Okay, we need to talk about Kodi Medeiros. If you read the mock draft article you would have seen that the Royals are heavily tied to prep Hawaiian Kodi Medeiros. I don't think I've seen a name more tied to one team this year than Medeiros to the Royals. Because of the strong ties I think it's time we do an article specifically about the guy.
Kodi Medeiros - LHP
Waiakea High School, Hawaii
6'1" 190 lbs
May 25th, 1996
Kodi rose to national prominence during his sophomore season when his school won the state championship on the back of his complete game eight strikeout, three hit, shutout.
Medeiros is one of the best left handers in this draft. He's likely in the second tier of lefties since Brady Aiken and Carlos Rodon are leading the pack, but those guys are elite level talent and being second to them is nothing to be ashamed of.
Medeiros throws from a low, almost side arm, slot and has a very heavy fastball with arm side run and some sink. It's a groundball pitch that he pounds the zone with and it did enough damage that hitters during the Perfect Game showcase were constantly talking about it afterwards. He usually sits low-90's with the pitch and can hit 95-96 with a little extra torque.
His second pitch is his slider that scouts have given a 60-65 grade to and is one of the best breaking balls in the draft. It's truly damaging and some attest it could get major league hitters out right now. My favorite quote on it comes from minorleagueball's Matt Garrioch:
His slider is in the main course. It's a 76-78 MPH nasty offering. It's an expletive pitch. The first time I saw it live, I swore. From the angle he delivers it, it can be unhittable. Lefty hitters won't stand a chance hitting the ball that starts behind them and ends up on the outside corner. Right-handers could swing and miss and it could hit them in the chest. It is amazing. It has tight spin, late break and enormous movement both horizontally and vertically, although the bulk of it is horizontal due to his low ¾, almost sidearm delivery.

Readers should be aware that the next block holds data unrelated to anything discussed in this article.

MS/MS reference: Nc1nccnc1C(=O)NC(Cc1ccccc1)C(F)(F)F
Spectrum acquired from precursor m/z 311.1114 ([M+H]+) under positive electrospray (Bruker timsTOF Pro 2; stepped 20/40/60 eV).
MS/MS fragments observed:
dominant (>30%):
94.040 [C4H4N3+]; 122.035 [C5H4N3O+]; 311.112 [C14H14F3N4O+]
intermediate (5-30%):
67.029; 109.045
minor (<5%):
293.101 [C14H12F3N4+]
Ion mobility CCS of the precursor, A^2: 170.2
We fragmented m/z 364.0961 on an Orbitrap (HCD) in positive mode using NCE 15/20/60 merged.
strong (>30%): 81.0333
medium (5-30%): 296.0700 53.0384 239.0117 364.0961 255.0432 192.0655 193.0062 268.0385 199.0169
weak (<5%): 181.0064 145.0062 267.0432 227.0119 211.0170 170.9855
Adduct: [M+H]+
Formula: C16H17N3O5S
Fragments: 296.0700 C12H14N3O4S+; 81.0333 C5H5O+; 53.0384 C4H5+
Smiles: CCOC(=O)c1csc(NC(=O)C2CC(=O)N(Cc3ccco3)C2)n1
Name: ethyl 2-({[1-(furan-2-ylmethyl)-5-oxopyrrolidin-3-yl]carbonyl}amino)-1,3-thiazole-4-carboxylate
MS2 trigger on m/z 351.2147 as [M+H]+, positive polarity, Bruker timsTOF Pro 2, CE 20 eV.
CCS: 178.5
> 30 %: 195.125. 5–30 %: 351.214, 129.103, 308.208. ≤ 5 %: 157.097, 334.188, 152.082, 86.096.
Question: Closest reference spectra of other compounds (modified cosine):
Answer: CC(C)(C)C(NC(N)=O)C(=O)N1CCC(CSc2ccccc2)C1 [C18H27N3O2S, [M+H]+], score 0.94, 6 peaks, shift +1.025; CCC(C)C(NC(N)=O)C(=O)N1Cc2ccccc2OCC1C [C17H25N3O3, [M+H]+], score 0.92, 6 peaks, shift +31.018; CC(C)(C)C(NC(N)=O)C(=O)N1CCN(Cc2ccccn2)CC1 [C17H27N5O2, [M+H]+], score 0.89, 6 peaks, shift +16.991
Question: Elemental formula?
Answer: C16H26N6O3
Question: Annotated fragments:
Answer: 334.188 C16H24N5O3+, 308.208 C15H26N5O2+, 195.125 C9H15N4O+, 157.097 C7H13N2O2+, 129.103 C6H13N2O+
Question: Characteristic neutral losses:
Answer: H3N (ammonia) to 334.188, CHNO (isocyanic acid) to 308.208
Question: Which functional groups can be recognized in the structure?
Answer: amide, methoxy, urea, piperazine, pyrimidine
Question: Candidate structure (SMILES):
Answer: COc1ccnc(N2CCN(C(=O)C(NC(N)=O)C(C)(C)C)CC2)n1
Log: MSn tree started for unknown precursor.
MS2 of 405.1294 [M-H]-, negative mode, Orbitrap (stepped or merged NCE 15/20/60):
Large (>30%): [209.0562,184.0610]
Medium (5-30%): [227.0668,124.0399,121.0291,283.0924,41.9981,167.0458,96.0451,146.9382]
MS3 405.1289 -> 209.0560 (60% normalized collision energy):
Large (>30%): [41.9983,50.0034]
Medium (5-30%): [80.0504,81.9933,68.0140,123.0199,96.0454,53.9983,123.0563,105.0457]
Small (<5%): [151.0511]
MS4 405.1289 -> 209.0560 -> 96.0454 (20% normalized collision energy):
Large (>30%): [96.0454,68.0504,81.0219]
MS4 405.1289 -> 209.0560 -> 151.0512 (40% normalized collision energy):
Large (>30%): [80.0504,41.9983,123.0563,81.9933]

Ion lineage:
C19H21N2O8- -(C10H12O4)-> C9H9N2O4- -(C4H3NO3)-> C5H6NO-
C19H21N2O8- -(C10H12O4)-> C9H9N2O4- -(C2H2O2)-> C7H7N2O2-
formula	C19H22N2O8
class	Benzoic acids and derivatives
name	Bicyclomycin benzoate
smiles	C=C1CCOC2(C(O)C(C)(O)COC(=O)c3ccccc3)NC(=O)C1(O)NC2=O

His third pitch is a changeup that has some promise to it, but at times can struggle to hit the zone. It's currently below average, but in time could become to be average.
Medeiros is a Pepperdine commit and he's one of the youngest players in the first round group as he just turned 18 last week.
So we've got a young prep lefty with two plus pitches and a potential average offspeed dealing; why is this guy a late-first rounder?
Many clubs are hesitant on his mechanics and delivery as well as his command profile that needs refinement. He's not wild and he certainly has control, but at times he's unable to wrangle his pitches into the spots he wants.
The other detractor is his delivery angle and mechanics. He has a sling delivery and long arms that adds to his deception against lefties, but does little for righties. That scares clubs because the ability for righties to exploit platoon splits there.
He's a commit to Pepperdine, but if he's taken in the first round then he's going to sign.
The track record of Hawaiian players is small as Brandon League and Jerome Williams are probably the best pitchers in the past decade from Hawaii. Of course there is also Shane Victorino.
I was at one point lethargic on Medeiros because of the talk of him ultimately being a reliever and the platoon splits that generally are seen on low arm-slot guys. I'm a little conflicted on him, but the more I watch and read about him the more I'm coming around on the stuff and profile.
He's going to be a guy that you hope it can work out a bit, but he's not a large project. He needs innings and the command profile needs to come around. He'll eventually pitch in the big leagues but the question will be will he spend his games in the dugout or the bullpen.
If he starts on the mound then he could be a steal at the Royals rumored #28 pick. Taking an eventual reliever isn't too bad at #28, especially coupled with whatever happens with the Royals pick at #17, but he'll get his chance on the mound to prove himself.